Seventh Annual PBS Online Film Festival< < Back to
The Seventh Annual PBS Online Film Festival Thinks Outside the Box Office with 25 Independent Short Films Amplifying Diverse Voices and Viewpoints
PBS announced that the Webby Award-nominated PBS Online Film Festival will return for a seventh year July 16-27 and will feature 25 short-form independent films from multiple public media partners and PBS member stations. The PBS Online Film Festival is part of a multi-platform initiative to increase the reach and visibility of independent films, and to provide a showcase for diverse storytelling that inspires and engages.
This year’s lineup features films from the Black Public Media, Center for Asian American Media (CAAM), Independent Television Service (ITVS), Latino Public Broadcasting, National Association of Latino Independent Producers (NALIP), Pacific Islanders in Communications (PIC), POV, To The Contrary, Vision Maker Media and World Channel, as well as PBS local member stations, including DPTV (Detroit), KLRU-TV Austin PBS, Louisiana Public Broadcasting, NET (Nebraska), Twin Cities Public Television, UNC-TV, Vermont PBS, WNET (New York) and WSIU (Illinois). Promotional partners for the PBS Online Film Festival include Independent Lens and World Channel.
“Every year, PBS and its member stations challenge ourselves to elevate the breadth and depth of innovative storytelling through our work with the PBS Online Film Festival,” said Ira Rubenstein, Chief Digital & Marketing Officer. “The world of filmmaking is changing, and filmmakers can make as much of an impact on small screens as they do on big screens. The festival amplifies unique stories from an exciting collection of filmmakers across the country, reaching viewers on platforms as diverse as the films themselves.”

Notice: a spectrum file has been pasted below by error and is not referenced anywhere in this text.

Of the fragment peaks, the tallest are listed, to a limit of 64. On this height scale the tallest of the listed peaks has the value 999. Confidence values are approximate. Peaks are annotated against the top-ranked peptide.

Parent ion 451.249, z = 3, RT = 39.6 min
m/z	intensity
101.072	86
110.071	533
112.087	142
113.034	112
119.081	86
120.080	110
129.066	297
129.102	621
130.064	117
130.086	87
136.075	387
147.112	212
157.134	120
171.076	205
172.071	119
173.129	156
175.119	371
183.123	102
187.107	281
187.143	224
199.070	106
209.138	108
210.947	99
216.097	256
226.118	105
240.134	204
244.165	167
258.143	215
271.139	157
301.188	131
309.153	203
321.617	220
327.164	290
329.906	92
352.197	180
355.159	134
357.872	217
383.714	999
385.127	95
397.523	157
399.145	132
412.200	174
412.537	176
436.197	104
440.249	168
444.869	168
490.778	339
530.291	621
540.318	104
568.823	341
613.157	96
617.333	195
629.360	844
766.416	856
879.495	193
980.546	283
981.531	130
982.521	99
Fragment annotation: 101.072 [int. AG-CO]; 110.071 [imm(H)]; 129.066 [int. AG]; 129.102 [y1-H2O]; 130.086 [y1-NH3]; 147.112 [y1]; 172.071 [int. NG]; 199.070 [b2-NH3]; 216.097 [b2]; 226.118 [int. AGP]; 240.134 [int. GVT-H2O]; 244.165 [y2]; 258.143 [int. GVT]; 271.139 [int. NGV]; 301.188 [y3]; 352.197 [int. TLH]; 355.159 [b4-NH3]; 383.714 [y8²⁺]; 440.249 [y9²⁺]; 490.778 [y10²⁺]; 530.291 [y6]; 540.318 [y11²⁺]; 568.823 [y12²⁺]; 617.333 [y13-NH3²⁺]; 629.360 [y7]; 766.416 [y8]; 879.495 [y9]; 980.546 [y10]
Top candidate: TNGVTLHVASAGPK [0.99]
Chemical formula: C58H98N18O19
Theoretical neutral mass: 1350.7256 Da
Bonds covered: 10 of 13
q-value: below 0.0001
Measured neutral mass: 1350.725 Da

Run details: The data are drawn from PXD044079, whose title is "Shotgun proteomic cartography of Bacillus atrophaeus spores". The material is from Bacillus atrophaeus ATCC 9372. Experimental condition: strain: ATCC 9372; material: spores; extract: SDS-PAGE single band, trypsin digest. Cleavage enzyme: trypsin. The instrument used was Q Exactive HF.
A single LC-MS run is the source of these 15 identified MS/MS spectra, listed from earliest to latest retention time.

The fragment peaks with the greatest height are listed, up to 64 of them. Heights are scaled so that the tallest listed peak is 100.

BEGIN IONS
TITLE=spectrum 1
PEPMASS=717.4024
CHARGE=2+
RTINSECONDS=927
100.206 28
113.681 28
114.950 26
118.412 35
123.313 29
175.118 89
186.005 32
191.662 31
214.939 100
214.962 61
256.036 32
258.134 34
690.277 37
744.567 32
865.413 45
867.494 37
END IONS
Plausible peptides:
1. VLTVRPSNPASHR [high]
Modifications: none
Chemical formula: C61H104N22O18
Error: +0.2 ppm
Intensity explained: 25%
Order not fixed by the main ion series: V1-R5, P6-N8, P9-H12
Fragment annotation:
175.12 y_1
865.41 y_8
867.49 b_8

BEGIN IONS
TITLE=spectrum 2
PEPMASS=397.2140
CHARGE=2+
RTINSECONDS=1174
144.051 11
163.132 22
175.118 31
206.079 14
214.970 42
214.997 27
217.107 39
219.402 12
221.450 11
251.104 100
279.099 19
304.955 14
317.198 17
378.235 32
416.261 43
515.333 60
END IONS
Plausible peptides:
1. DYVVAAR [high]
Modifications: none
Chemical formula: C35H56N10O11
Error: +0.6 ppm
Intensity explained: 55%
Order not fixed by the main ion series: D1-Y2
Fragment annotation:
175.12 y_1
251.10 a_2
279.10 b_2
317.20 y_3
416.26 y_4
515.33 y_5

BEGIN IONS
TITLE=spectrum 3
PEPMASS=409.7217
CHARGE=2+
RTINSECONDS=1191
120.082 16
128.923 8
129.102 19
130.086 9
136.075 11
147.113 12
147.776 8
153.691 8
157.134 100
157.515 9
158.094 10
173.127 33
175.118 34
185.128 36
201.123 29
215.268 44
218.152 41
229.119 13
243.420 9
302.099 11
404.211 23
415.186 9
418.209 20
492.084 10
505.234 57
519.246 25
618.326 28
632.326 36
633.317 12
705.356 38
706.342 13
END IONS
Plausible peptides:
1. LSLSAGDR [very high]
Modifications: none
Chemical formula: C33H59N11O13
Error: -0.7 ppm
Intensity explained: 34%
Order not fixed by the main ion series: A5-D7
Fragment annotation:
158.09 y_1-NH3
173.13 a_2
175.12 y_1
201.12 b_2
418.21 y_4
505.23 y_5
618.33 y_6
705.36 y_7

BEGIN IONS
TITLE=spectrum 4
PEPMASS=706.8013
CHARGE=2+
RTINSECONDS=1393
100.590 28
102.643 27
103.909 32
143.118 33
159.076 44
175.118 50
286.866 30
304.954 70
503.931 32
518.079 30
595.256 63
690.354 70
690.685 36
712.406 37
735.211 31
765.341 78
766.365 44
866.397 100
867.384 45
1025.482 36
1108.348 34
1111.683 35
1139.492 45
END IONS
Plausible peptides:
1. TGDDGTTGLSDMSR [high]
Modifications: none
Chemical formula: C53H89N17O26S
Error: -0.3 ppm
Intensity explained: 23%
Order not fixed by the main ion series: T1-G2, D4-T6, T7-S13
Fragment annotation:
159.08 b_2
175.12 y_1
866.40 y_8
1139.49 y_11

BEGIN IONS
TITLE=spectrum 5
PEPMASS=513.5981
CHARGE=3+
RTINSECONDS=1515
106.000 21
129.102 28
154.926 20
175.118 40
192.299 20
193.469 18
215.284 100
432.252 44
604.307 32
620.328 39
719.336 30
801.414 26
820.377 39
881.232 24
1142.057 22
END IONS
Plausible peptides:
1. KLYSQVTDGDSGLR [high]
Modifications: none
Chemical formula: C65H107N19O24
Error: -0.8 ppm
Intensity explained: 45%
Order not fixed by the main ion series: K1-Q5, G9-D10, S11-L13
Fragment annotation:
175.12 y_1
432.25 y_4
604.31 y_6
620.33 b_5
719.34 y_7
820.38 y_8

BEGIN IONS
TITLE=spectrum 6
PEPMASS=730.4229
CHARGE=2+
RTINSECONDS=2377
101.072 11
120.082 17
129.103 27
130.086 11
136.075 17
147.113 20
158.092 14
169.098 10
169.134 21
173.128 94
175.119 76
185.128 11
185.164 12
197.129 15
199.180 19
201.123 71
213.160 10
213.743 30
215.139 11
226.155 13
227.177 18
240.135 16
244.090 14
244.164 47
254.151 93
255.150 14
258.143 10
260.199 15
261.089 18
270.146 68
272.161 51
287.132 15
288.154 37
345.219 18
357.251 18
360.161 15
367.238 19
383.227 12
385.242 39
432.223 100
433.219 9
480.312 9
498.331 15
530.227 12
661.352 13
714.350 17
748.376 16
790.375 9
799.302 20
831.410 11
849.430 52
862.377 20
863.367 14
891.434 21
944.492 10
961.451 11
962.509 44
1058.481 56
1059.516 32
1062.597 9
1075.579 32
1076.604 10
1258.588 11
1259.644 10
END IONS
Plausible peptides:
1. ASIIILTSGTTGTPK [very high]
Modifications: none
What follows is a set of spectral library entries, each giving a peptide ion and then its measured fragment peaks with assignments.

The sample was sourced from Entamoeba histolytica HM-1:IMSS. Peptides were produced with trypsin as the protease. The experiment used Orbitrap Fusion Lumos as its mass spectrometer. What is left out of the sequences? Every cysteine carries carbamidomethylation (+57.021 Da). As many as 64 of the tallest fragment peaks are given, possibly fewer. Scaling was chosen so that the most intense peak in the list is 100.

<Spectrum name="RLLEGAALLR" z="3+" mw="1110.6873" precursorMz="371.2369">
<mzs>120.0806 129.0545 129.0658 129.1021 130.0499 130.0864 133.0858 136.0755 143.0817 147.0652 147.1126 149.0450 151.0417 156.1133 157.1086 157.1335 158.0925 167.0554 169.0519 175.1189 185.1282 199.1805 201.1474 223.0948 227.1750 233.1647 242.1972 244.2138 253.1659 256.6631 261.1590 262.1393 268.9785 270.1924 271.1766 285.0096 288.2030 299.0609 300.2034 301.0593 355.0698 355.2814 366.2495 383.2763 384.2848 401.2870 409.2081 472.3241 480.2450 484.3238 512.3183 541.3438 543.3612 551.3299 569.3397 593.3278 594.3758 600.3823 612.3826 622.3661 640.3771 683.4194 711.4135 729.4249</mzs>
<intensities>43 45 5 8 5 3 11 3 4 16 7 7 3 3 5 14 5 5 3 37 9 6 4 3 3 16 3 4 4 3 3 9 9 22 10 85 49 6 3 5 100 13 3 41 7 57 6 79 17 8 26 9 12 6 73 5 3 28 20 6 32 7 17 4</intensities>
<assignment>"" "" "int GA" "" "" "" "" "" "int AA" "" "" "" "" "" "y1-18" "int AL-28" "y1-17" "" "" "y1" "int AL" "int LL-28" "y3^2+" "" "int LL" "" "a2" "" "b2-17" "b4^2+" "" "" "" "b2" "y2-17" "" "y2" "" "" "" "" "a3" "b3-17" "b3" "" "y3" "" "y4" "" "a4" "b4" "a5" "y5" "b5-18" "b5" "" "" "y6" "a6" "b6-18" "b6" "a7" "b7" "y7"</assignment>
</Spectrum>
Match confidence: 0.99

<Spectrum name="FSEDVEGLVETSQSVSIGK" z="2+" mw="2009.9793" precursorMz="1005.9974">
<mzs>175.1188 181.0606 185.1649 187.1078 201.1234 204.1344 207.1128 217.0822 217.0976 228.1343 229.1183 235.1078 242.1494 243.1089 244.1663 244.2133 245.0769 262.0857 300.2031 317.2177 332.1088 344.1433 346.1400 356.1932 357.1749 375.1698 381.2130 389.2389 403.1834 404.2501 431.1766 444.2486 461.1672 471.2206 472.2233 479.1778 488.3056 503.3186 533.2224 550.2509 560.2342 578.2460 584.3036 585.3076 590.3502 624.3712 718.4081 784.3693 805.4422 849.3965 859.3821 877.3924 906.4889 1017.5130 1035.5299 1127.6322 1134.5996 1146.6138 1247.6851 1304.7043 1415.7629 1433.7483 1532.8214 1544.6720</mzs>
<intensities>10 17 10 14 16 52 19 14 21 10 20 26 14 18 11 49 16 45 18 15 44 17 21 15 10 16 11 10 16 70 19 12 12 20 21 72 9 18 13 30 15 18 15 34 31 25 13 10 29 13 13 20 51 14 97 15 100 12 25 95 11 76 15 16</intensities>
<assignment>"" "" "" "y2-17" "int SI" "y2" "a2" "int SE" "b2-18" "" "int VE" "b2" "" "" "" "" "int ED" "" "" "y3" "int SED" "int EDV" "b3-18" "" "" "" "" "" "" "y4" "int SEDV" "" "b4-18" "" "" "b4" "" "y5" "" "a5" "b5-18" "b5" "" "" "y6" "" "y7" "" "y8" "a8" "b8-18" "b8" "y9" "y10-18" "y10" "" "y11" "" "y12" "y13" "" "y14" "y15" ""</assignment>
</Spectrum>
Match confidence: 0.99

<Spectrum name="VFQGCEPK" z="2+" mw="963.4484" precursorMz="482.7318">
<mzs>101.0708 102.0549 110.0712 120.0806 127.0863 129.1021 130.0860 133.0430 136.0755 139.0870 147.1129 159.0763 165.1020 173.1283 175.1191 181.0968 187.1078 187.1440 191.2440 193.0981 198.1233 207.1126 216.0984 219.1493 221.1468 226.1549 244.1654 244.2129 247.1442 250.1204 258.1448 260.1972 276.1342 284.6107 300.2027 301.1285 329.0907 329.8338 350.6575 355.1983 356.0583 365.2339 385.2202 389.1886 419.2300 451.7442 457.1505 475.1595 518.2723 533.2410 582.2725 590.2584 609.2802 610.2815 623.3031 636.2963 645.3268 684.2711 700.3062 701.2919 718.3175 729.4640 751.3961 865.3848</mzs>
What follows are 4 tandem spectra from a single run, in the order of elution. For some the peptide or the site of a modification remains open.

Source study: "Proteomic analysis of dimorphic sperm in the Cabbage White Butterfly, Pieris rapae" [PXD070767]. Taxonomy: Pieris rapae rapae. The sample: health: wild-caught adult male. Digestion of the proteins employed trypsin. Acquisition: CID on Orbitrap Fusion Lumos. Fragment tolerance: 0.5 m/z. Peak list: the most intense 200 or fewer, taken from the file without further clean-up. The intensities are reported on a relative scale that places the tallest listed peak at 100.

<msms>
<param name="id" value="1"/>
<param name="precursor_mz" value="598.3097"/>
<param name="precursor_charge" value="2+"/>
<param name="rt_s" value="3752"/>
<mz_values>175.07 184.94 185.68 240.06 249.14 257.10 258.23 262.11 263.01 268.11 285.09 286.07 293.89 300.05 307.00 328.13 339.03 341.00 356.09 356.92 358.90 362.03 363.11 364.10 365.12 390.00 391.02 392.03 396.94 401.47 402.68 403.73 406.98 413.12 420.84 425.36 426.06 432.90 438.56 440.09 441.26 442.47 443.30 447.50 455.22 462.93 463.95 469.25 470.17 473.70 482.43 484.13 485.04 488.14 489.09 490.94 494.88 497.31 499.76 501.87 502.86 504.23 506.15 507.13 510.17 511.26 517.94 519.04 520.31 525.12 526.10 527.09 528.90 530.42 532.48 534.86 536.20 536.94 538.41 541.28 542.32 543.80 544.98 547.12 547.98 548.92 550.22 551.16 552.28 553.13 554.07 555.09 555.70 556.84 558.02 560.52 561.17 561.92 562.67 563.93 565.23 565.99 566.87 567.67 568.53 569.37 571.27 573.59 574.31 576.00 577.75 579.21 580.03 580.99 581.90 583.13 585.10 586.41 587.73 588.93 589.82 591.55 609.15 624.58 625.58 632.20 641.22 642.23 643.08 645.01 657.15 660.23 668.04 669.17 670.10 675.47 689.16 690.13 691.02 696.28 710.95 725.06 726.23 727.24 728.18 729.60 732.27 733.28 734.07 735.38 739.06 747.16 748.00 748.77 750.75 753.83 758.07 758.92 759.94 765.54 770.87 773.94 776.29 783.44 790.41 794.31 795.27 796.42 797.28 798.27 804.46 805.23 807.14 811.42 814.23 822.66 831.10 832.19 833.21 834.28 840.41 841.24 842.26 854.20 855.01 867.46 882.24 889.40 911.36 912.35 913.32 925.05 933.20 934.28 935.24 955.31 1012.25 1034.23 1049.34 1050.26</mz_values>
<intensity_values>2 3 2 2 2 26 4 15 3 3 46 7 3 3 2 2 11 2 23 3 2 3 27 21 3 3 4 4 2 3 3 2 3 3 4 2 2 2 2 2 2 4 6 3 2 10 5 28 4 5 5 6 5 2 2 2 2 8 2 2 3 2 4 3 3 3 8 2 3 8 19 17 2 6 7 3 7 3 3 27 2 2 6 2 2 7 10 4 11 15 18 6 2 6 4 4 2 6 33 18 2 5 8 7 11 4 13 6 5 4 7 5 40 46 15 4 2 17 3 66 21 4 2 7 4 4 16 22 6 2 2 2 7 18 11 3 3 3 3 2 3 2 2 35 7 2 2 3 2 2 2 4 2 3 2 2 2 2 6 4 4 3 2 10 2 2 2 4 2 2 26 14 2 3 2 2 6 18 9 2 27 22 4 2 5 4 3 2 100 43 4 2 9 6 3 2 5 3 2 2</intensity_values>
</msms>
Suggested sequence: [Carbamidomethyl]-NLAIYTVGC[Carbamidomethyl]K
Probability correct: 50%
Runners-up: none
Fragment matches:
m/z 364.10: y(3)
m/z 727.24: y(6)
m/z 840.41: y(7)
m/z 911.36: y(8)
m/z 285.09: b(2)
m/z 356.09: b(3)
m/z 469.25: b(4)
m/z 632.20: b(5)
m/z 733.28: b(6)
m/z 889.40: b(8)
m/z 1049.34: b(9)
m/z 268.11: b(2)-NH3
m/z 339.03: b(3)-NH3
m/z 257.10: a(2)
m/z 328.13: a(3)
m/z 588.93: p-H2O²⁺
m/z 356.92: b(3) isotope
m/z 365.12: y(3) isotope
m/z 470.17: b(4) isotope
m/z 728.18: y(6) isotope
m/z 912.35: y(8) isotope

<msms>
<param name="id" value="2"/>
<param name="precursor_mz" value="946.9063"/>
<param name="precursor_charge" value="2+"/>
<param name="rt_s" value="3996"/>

The PBS Online Film Festival has become a popular annual online event, generating more than 6 million streams over the course of the festival’s history. The festival also received a nomination in the 2015 Webby Awards category for Online Film & Video: Variety (Channel).
Viewers are encouraged to vote for their favorite film to win the “Most Popular” award, and a distinguished panel of eight jury members will select their favorite film of the festival for the “Juried Prize.” This year’s jury members include International Documentary Association Executive Director Simon Kilmurry, Black Film Critics Circle Founder Mike Sargent, WGBH Educational Foundation Executive Producer Judith Vecchione, Firelight Media & Films Documentary Lab Manager Chloe Walters-Wallace, Digital Media Executive Adnaan Wasey, Senior Director of Programming & Development at PBS Pamela Aguilar, FRONTLINE Producer & Editor Michelle Mizner and American Experience Producer Eric Gulliver.
For updates on the festival, follow #PBSFilmFest on Twitter or visit the PBS Online Film Festival website.
Short films featured in the 2018 PBS Online Film Festival include:
Black Public Media
An educational video series highlighting the outstanding achievements of people of color.
In this 1980s coming-of-age story, a Filipino American teen flips the narrative by teaching herself how to DJ.
A dark family secret opens up a young child’s eyes to a sobering reality, but also love.
Two down-and-out foodies embark on an all-night dining adventure through Sapporo, Japan.